CHARLESTON, S.C. -- Realism is overrated. Putting it aside makes possible some sweet things, such as the idea of Santa Claus. And the fact of minor league baseball.
This city's RiverDogs play at The Joe -- the Joseph P. Riley Jr. Park. Their rivals in the Sally -- actually, South Atlantic -- League include the Delmarva Shorebirds and Hagerstown Suns from Maryland; the Lake County Captains from Ohio; the Lakewood BlueClaws from New Jersey; the Greensboro Grasshoppers, Hickory Crawdads, Asheville Tourists and Kannapolis Intimidators from North Carolina; the West Virginia Power from another Charleston; the Lexington Legends from Kentucky; the Columbus Catfish, Rome Braves, Augusta GreenJackets and Savannah Sand Gnats from Georgia, and the Greenville Bombers from just up the road. Such small cities and towns that are incubators of big dreams.
Talk to the players, most of them under age 23, and you will find few, if any, who do not believe they are bound for glory -- for Yankee Stadium, the RiverDogs being a Yankee single-A affiliate. Actually, the RiverDogs are the Yankee's low single-A club, and by this point in the season, many of the best prospects have been promoted to the high-A club in Tampa, or up to double-A Trenton.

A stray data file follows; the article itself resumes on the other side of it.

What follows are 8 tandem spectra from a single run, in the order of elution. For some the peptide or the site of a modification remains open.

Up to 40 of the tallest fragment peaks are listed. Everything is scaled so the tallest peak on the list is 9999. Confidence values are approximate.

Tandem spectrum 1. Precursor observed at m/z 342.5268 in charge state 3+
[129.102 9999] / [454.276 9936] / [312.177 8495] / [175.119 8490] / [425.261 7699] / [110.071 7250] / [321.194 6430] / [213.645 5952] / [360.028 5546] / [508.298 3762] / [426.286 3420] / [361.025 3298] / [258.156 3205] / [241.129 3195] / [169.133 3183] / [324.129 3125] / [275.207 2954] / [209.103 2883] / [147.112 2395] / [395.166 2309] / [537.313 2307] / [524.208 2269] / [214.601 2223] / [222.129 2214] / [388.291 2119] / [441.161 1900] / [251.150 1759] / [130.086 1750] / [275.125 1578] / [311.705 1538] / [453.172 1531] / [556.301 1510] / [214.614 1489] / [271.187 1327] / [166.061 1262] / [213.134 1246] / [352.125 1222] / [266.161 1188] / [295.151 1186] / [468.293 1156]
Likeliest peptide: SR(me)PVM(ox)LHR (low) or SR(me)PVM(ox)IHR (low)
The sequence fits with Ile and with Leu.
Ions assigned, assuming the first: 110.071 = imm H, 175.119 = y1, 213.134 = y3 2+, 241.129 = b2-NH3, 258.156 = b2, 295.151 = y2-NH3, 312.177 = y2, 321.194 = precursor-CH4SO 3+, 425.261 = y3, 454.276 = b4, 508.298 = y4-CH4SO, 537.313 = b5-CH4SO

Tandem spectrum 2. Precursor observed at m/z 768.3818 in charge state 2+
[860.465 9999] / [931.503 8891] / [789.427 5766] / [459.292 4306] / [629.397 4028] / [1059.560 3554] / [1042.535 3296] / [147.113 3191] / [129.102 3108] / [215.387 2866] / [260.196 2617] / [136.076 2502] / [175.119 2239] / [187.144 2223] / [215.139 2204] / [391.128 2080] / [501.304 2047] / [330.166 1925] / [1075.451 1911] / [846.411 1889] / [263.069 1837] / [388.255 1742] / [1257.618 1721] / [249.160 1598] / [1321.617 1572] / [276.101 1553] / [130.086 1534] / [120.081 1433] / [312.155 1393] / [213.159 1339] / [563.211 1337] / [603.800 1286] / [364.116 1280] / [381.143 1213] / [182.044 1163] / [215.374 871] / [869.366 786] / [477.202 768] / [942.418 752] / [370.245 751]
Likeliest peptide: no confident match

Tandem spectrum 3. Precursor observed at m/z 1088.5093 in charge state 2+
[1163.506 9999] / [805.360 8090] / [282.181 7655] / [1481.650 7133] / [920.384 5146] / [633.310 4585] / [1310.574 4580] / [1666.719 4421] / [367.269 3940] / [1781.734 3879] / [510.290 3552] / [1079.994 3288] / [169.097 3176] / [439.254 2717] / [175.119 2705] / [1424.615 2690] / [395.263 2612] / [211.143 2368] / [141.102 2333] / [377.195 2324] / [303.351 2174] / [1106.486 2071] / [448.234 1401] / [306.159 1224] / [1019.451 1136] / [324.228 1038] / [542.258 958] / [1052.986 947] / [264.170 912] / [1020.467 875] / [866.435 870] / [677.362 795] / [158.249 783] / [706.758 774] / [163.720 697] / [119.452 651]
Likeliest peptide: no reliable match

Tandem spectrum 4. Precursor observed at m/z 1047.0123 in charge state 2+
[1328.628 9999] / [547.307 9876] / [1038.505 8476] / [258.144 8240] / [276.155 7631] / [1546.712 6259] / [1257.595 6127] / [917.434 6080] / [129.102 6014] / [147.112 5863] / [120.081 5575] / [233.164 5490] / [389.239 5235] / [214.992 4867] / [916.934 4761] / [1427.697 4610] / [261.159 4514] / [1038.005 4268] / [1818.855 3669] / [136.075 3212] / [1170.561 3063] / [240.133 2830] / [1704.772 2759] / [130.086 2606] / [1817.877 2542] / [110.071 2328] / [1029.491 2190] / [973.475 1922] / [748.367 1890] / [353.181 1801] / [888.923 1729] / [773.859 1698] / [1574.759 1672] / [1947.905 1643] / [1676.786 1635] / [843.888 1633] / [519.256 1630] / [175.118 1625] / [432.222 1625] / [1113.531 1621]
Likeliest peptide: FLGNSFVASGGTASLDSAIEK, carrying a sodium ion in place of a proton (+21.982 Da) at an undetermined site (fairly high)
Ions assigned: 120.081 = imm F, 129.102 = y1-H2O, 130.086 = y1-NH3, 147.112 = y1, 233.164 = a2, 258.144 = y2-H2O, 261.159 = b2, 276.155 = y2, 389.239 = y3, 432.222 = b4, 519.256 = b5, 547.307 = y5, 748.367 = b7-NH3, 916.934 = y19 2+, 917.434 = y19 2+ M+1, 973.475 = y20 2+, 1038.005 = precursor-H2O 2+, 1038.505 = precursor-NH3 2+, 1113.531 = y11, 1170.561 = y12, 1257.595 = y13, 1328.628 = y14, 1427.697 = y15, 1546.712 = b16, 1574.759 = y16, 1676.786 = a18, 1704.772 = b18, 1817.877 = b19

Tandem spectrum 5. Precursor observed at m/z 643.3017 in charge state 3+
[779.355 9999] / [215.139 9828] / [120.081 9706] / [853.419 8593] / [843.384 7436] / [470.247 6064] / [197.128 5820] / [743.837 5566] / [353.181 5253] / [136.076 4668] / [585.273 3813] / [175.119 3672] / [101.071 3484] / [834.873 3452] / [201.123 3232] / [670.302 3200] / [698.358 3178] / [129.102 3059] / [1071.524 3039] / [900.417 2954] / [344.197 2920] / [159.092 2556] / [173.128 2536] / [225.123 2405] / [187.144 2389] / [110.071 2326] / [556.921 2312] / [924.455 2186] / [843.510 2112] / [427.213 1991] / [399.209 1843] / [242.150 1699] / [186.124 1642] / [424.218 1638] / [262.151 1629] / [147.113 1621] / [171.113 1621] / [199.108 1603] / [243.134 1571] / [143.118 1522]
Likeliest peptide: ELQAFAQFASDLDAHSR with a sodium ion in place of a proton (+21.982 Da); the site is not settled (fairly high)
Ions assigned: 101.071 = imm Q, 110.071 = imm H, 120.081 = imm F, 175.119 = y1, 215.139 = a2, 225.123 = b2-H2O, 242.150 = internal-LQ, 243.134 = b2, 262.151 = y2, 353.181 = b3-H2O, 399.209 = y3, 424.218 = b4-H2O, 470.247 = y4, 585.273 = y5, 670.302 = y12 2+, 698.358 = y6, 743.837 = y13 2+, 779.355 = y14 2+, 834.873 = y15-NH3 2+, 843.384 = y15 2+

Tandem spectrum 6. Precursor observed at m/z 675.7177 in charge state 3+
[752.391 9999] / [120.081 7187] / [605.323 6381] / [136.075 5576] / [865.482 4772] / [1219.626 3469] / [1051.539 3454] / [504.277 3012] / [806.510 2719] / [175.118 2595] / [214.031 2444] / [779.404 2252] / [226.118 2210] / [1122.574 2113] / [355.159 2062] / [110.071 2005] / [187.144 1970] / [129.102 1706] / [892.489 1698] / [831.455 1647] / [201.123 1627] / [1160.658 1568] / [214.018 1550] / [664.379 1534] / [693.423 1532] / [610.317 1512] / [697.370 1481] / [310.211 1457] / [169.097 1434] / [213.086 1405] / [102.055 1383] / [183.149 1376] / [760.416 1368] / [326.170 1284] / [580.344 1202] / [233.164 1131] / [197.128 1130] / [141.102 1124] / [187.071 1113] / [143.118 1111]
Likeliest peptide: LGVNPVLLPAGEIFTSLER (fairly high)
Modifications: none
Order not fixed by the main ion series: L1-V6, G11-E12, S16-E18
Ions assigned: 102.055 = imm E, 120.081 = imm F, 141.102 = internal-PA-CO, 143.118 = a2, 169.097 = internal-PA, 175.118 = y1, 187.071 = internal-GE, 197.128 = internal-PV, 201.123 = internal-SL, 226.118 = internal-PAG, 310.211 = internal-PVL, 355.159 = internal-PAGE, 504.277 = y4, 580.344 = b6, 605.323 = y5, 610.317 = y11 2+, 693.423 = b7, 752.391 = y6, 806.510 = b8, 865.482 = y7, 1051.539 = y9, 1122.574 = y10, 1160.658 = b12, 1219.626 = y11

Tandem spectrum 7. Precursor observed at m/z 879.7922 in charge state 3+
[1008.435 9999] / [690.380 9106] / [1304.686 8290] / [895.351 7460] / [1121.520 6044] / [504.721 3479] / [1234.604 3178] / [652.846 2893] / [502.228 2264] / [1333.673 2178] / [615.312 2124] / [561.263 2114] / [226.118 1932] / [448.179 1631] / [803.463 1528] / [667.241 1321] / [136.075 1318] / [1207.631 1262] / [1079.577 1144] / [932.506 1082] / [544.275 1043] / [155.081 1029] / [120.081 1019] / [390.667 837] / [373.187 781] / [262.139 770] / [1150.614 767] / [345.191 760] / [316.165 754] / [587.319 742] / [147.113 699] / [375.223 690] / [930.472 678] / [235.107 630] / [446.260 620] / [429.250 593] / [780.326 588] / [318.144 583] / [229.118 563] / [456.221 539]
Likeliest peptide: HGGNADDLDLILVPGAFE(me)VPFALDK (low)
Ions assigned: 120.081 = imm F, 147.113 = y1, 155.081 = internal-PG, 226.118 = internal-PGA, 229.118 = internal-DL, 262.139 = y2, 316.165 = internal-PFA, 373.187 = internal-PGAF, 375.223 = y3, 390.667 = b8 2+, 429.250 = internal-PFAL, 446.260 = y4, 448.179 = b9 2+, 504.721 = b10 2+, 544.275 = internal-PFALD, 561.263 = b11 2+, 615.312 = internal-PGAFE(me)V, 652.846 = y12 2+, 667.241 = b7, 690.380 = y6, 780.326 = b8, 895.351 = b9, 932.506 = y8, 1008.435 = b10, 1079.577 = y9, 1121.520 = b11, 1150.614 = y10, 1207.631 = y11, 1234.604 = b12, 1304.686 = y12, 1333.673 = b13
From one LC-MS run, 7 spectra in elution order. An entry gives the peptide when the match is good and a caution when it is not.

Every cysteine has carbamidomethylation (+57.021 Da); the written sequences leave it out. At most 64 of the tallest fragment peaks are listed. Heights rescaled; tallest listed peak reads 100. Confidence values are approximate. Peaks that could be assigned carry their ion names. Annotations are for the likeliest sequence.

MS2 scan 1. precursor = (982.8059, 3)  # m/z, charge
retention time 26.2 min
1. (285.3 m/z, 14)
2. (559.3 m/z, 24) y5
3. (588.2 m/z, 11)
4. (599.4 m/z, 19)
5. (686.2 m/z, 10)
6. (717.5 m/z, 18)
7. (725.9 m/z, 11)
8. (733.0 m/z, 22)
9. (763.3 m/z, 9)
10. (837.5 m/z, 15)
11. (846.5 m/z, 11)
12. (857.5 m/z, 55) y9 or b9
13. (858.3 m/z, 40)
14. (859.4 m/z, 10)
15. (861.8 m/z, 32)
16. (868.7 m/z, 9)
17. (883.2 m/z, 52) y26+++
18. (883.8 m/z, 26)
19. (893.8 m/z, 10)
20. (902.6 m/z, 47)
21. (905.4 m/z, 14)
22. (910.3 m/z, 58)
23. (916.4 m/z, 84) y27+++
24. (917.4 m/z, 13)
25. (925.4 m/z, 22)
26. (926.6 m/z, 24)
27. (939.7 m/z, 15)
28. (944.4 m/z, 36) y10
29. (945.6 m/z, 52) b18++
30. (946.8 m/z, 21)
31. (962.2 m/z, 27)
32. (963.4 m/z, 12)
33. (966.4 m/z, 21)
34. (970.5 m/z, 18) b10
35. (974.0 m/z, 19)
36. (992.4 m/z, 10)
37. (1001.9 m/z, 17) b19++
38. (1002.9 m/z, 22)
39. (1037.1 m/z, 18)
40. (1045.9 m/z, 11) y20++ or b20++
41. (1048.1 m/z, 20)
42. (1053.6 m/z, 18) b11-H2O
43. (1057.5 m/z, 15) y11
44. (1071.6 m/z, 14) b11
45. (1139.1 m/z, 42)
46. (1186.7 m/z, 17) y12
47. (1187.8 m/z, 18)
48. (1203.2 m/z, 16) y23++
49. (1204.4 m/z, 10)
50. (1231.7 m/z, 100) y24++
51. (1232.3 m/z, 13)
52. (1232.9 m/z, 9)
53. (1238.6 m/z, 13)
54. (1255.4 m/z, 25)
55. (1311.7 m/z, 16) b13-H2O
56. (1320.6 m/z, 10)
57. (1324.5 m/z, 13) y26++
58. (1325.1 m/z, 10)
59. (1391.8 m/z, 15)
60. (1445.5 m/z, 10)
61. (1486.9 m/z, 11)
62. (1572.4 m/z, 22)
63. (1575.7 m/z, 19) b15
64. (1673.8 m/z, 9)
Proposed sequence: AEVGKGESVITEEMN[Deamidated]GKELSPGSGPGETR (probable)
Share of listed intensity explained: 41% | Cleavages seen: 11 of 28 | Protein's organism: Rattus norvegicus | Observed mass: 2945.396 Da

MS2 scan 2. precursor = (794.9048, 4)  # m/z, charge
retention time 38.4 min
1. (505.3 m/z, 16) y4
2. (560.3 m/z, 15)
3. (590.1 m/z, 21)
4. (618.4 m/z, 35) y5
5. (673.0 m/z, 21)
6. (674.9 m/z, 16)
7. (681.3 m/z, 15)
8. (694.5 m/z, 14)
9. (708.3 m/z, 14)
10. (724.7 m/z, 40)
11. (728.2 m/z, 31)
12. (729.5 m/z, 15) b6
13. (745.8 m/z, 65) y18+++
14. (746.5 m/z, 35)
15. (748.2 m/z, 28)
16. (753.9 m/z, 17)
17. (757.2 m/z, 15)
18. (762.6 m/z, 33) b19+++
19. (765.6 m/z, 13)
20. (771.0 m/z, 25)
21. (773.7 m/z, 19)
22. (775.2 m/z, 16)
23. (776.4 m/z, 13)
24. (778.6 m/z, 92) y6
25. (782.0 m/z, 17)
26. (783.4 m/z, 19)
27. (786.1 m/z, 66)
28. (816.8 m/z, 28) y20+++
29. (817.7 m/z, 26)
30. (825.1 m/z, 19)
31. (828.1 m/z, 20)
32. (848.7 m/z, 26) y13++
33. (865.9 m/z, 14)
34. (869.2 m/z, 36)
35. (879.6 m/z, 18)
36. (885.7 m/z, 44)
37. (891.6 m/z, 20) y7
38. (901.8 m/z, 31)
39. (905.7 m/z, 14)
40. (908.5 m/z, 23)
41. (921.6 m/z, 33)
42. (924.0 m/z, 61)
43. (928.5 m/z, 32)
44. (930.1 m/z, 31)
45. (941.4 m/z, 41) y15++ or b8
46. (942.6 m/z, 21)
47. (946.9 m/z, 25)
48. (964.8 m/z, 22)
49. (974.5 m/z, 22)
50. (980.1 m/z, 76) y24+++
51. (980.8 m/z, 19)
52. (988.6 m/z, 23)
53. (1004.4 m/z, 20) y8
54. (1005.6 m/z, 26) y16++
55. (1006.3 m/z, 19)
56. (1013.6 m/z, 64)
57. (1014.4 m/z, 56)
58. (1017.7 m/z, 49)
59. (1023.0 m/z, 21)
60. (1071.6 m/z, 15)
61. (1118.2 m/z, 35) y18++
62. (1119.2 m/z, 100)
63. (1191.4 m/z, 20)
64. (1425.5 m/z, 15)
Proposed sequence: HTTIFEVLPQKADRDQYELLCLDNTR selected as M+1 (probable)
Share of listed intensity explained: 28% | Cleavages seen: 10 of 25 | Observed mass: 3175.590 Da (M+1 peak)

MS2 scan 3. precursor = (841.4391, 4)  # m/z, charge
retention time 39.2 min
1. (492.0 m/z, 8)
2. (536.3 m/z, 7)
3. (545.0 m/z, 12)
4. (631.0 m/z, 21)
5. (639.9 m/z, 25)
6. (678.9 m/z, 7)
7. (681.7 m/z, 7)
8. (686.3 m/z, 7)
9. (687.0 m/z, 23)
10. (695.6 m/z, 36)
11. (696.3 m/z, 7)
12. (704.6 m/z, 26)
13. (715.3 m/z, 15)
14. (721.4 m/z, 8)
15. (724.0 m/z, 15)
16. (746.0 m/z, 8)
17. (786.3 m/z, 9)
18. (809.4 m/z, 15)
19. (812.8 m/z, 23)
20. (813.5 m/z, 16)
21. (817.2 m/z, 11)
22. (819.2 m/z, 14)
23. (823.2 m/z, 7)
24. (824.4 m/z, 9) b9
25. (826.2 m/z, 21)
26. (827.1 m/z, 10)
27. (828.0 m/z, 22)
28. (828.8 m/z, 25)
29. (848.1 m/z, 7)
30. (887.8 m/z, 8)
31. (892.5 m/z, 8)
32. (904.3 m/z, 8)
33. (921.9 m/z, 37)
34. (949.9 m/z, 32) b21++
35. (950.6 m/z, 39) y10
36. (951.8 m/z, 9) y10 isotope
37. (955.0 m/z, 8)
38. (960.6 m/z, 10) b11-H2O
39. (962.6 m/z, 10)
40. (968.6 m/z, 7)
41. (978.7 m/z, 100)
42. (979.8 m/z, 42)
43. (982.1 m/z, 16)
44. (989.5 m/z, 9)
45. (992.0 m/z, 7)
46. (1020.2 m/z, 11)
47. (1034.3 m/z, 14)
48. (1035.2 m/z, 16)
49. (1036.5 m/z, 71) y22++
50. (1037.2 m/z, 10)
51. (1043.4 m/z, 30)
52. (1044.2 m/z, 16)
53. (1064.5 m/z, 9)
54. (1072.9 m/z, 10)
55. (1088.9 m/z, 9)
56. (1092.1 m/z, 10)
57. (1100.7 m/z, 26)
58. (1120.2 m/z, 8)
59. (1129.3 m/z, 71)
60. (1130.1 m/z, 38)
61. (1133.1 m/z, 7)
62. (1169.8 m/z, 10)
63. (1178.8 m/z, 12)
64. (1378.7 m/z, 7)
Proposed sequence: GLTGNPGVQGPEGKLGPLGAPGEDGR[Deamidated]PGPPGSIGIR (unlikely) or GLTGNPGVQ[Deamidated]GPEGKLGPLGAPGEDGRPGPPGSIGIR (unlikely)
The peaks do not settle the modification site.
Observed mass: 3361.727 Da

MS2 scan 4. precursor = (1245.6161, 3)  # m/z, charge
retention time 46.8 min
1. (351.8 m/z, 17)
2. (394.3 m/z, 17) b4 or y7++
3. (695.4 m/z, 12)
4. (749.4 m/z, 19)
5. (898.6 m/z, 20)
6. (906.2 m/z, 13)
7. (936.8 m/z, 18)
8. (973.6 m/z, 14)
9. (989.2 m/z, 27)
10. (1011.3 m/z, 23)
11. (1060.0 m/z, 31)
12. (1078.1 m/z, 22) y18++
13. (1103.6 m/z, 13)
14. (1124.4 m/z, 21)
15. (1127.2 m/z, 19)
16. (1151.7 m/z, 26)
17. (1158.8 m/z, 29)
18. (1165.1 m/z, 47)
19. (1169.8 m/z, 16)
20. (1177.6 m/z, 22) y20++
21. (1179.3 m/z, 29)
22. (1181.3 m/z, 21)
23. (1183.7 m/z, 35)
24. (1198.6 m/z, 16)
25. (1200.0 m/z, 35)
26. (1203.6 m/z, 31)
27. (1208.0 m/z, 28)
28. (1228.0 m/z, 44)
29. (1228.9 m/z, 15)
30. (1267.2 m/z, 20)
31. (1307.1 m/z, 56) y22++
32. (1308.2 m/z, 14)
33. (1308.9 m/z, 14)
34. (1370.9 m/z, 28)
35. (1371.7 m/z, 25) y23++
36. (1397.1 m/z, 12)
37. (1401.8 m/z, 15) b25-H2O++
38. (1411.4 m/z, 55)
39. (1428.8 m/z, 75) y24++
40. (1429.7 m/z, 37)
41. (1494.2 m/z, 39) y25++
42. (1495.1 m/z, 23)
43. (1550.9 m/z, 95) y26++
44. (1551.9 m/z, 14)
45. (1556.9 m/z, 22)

The RiverDogs play 140 games in 151 days, traveling by bus, living at least two to a room in motels, some earning as little as $1,050 a month -- and only during the season -- with a $20 per diem for food. ``Sometimes,'' says a player touchingly grateful for life's little blessings, ``the motel is near an Outback.'' A young man from West Texas says, ``I had a brother working in the oil fields. So if I wake up tired one day, I think, 'I could be doing that.'''
Most of today's Sally Leaguers will be doing something like that sooner than they can bring themselves to imagine. But for now they are delighting some of the 40 million fans who will see minor league baseball this summer. The RiverDogs, averaging about 3,800 fans a game, are one of five teams partly owned by Mike Veeck, a third-generation baseball man -- his father put the ivy on Wrigley Field's outfield walls -- whose management doctrine is: ``Treat people as if they're coming into your home. Nothing is too much trouble.''